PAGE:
Pittsburgh police chief nominee receives temporary state certification

Written by Liz Navratil on .


The nominee for Pittsburgh police chief received his temporary state officer certification effective today.
Cameron McLay's application for permanent officer certification is expected to be considered at a December meeting of the Municipal Police Officers' Education and Training Commission, according to Trooper Adam Reed.
Pennsylvania police officers are required to undergo Act 120 certification before they can legally arrest someone or receive authorization to carry a firearm. 
Acting Chief McLay began working for Pittsburgh in mid-September, after servings as a captain in Madison, Wisc.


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Acting Pittsburgh police chief intends to hire at least two civilians

Written by Liz Navratil on .

Acting Pittsburgh police Chief Cameron McLay said he intends to hire at least two civilians for positions inside the police bureau.
One will be an outside consultant who can help create systems for tracking crime in the city; the other, the chief said, will be a civilian from outside the department who will have the title chief of staff.
Chief McLay made his comments while appearing alongside Mayor Bill Peduto to film a segment for the KD-PG Sunday edition, which aired on KDKA Sunday morning.
Mr. Peduto said he hopes new technology will provide officers with better tools to track the groups committing crimes, including killings, inside the city.
"We haven't upgraded and we are behind other urban police forces in the utilization of technology to be able to break up the networks," the mayor said.
Chief McLay said: "We've got some very robust capacity for analyzing crime in the bureau. What we don't have yet is the ability to take the data, make it real-time, and then diffuse it through the organization, so my commanders and supervisors use it to deploy their resources on a day-by-day basis."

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The Breakdown - Georgia Tech

Written by Sam Werner on .


Pitt fumbled away (quite literally) an opportunity to position itself quite well in the ACC Coastal race Saturday when the Panthers dropped a 56-28 decision against Georgia Tech. The story of the game was the first quarter, during which Pitt lost five fumbles and allowed the Yellow Jackets to score quickly after four of them. Trailing 28-0 less than six minutes in is no way to win a football game, but Pitt actually fought back and, if you take away the fumbles, played Georgia Tech to a 28-28 tie the rest of the way. You can't take away the fumbles ("Other than that, how was the play Mrs. Lincoln?") but there were some positives from the final 54 minutes of the game for the Panthers to take away. Let's look at the positions...

Quarterback: According to the stat book, Chad Voytik was responsible for three of Pitt's fumbles (two lost). He lost the first one on Pitt's second play off an option keeper. The second and third were both botched snaps, one of which he recovered. On the first one, it was certainly close as to whether or not Voytik's elbow hit the ground, but I respect the officials' adherence to "indisputable video evidence" in not overturning the call on the field. Voytik's legs added a dimension to the game plan against Virginia Tech, but that's a risk you run when you have the quarterback carry a significant amount. Quarterbacks just aren't as used to having to hold onto the ball the way running backs are, so that's always going to be a risk. Voytik finished the day with eight carries for 10 net yards, hardly the rushing threat he was a week ago.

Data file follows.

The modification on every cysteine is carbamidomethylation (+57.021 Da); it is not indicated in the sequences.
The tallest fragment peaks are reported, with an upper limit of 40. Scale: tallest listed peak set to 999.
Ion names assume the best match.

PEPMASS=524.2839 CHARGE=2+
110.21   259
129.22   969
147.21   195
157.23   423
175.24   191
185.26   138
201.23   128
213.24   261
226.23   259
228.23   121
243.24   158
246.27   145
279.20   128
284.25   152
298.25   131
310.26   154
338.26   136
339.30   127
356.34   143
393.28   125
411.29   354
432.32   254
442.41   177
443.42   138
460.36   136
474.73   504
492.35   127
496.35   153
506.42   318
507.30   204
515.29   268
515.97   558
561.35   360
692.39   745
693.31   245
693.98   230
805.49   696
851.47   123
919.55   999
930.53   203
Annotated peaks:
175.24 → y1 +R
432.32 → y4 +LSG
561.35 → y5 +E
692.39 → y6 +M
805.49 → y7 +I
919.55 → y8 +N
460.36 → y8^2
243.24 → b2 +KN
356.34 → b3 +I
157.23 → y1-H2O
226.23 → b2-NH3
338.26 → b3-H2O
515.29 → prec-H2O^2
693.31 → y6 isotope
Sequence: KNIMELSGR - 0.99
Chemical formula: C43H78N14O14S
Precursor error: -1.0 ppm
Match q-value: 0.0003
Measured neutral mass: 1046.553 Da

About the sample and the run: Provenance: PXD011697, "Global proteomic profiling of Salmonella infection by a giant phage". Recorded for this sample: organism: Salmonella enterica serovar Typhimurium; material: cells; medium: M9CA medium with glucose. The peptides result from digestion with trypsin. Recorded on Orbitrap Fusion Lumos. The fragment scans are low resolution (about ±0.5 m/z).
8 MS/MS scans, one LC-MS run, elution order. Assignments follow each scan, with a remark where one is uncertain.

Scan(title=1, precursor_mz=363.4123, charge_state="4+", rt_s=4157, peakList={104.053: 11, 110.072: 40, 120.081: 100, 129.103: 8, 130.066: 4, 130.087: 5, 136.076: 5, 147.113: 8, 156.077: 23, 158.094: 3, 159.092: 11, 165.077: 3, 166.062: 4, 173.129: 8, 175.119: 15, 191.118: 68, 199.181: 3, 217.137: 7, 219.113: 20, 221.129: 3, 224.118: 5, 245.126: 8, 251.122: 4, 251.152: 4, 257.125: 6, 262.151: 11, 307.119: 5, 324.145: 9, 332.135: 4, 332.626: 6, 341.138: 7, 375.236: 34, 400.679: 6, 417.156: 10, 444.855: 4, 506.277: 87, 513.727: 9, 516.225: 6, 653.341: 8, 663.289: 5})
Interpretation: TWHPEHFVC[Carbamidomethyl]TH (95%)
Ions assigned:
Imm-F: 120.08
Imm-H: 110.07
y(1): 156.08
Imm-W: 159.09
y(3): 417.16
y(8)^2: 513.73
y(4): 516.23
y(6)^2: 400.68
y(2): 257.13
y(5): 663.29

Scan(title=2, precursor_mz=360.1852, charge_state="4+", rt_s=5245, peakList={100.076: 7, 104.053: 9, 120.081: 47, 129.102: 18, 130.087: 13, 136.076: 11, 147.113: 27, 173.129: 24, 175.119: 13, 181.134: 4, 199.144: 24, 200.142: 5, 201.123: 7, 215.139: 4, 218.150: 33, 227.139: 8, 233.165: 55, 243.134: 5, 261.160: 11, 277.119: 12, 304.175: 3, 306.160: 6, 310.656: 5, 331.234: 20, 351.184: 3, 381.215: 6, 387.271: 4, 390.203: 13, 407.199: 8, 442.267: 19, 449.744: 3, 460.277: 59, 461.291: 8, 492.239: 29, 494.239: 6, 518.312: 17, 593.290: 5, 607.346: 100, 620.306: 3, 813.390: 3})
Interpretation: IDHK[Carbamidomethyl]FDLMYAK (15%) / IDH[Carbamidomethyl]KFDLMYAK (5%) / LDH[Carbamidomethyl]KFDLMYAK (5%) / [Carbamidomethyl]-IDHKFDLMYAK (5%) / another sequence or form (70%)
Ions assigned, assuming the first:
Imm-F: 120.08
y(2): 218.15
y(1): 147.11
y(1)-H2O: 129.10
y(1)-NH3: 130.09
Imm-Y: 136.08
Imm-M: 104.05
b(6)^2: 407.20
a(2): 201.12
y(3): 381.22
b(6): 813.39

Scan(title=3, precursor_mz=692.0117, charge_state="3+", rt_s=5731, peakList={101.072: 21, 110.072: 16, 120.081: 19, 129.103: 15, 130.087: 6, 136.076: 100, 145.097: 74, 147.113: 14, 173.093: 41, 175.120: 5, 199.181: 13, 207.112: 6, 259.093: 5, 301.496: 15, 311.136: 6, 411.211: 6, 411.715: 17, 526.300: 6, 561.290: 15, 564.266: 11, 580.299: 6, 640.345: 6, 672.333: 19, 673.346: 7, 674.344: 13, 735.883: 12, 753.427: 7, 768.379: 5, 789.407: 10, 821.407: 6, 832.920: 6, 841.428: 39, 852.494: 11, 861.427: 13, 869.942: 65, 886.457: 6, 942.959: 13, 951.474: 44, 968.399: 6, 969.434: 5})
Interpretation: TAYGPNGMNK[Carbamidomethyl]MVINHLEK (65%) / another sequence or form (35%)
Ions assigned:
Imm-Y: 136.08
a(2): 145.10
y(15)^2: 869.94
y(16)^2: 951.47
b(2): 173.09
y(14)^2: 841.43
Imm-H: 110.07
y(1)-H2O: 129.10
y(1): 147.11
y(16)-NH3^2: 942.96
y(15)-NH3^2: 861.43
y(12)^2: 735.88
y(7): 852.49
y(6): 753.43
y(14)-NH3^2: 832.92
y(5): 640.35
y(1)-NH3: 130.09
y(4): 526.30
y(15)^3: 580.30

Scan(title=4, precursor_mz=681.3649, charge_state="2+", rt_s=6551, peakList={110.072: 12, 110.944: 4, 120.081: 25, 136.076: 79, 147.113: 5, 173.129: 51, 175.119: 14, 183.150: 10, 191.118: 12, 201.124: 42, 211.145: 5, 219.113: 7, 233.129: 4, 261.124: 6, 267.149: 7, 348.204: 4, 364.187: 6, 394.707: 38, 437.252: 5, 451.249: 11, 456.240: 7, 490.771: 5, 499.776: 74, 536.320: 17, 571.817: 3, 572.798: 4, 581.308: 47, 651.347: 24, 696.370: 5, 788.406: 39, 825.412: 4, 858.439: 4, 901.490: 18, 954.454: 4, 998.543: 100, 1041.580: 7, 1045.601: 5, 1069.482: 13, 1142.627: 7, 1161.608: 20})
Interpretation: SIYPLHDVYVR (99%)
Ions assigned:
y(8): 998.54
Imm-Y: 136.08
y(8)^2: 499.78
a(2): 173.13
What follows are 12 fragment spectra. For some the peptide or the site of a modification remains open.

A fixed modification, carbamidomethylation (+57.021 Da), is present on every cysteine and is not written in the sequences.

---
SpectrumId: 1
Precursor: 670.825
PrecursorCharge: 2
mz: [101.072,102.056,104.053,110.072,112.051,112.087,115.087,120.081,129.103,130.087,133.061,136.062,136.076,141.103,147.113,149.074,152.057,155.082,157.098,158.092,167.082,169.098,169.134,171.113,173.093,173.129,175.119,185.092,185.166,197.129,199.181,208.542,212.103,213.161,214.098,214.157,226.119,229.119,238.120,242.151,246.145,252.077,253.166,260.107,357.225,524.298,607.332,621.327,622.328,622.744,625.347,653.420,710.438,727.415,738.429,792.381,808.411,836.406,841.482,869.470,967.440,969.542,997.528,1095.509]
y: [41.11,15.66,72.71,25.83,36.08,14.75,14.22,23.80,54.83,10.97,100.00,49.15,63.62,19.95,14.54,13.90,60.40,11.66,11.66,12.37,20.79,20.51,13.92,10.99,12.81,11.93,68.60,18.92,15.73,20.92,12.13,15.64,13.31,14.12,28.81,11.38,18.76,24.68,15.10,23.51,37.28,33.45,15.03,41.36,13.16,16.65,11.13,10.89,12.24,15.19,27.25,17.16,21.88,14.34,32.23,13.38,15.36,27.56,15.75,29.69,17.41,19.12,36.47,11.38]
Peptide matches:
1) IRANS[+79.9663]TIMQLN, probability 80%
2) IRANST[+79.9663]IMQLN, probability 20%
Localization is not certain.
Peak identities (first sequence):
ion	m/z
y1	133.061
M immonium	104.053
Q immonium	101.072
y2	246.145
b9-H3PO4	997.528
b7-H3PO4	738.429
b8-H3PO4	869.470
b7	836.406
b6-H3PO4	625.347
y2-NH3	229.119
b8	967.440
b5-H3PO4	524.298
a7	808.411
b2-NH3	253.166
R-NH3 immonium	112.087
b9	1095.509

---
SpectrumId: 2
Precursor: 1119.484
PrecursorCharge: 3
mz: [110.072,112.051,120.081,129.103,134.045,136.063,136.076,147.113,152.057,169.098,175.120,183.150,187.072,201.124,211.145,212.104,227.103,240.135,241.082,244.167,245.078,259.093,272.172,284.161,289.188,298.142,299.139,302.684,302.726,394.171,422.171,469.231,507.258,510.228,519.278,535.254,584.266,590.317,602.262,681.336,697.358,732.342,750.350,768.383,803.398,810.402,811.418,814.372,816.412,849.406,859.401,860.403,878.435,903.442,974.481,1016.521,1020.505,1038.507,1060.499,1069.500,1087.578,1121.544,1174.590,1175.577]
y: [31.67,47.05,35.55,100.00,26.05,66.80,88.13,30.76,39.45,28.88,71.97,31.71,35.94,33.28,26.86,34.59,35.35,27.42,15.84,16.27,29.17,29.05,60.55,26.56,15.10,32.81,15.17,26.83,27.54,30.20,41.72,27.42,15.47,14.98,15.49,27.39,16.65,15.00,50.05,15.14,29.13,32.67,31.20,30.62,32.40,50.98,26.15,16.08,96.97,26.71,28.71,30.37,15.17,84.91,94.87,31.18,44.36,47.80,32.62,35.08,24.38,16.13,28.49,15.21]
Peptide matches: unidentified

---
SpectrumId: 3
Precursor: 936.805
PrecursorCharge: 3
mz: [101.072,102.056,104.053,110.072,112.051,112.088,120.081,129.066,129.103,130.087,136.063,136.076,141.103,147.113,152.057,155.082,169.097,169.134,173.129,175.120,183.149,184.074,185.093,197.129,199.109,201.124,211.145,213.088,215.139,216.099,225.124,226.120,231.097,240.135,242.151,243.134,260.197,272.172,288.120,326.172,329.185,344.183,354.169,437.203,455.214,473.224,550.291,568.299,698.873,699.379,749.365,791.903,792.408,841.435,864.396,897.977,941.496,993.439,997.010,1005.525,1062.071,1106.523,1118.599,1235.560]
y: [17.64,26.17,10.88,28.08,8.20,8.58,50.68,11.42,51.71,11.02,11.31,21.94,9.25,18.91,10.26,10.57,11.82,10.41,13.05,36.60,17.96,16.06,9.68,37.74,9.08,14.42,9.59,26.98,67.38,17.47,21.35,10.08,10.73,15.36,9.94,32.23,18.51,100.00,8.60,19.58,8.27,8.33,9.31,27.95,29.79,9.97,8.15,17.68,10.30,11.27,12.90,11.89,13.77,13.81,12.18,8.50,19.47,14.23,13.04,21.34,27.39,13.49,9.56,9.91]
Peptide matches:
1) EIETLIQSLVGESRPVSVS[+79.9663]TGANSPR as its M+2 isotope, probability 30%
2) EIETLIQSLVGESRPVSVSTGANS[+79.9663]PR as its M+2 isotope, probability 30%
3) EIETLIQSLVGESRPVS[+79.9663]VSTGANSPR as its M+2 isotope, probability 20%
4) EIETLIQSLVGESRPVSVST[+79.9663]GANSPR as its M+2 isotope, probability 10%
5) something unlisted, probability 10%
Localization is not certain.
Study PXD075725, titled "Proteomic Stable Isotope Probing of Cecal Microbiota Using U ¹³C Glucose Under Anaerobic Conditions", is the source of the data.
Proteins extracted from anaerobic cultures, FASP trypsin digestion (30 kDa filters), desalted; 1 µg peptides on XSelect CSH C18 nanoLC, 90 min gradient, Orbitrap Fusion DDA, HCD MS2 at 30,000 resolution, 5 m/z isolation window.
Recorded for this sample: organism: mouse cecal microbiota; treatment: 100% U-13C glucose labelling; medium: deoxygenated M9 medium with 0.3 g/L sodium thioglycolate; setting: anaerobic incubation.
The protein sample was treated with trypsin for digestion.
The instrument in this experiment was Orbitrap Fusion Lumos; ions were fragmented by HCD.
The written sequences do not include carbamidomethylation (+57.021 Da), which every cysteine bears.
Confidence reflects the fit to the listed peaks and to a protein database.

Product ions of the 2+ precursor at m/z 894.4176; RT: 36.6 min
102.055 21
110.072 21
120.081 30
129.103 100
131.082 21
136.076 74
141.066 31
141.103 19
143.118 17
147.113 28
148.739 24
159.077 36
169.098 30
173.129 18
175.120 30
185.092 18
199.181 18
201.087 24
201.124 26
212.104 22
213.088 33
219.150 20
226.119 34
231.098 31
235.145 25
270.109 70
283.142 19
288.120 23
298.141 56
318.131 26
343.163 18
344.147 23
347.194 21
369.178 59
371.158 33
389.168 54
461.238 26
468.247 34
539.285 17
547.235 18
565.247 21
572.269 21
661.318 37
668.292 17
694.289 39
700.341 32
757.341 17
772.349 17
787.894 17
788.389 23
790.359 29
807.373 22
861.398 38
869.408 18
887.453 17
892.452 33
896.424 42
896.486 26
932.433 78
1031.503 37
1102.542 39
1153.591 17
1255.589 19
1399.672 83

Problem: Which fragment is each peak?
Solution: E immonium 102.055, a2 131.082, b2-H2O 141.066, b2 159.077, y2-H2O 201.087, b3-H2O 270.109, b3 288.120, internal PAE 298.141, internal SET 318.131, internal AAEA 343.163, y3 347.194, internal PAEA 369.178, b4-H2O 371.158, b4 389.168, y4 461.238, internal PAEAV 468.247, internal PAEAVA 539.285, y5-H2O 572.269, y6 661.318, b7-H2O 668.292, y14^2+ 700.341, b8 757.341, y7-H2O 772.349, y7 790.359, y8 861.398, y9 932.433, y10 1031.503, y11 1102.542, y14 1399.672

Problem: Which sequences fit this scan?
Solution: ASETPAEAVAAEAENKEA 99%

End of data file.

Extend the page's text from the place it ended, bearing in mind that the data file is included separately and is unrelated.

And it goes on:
Now, through the air, I thought Voytik actually showed some improvement Saturday. Georgia Tech's defense isn't exactly great, but he did a better job seeing the game from the pocket. He finished 15 of 20 for 193 yards and, most importantly, completed passes to six different receivers.
Voytik got banged up at the end of the game, and Trey Anderson came on for the final two series, but Pitt coach Paul Chryst said he talked to Voytik Sunday, and Voytik was fine. He should be good to go for next week.

Running back: This is sort of a weird game to evaluate from a running back perspective because Pitt played basically the whole thing down by double-digits. James Conner finished with 120 yards (74 of which came on one run) and three touchdowns on 10 carries. That's an excellent 12 yards per carry average, but if you take out the 74-yarder, that's just 46 yards on nine carries, a good-not-great 5.1 yards per carry average.
On the fumble, Conner said he didn't know the guy was behind him, and tried to look up at the scoreboard to see where the defenders were. There was a game earlier this season where he got caught from behind because he kept turning around to see if anyone was catching up to him. In this case, he didn't see D.J. White, who was able to swing an arm up and force a fumble just before he got in the end zone. It's a learning experience for Conner, but was a big momentum swing in the game.

Receivers: As always, Tyler Boyd was the leader here, with nine catches for 137 yards. Unfortunately, he, too, was responsible for one of Pitt's fumbles on a play where he was trying to get some extra yards at the end of the play. Boyd's play is pretty much a constant at this point in the season, so let's get to some of the other receivers.
Ronald Jones had three catches for 20 yards, and I think he can be an interesting part of the passing game moving forward. He was probably Pitt's second-most consistent receiver Saturday (behind Boyd) and did a good job getting open. It was a disappointing effort from Manasseh Garner, who didn't see a ton of targets, and didn't make a catch until late in the fourth quarter. He also had a key drop on third down early in the fourth quarter after Pitt recovered a Georgia Tech fumble and was down by two touchdowns. It would've been a tough catch by the sidelines, but Garner got two hands on it and really should've come down with it. Instead, Pitt went three-and-out and gave up what felt like its last chance to make it a game.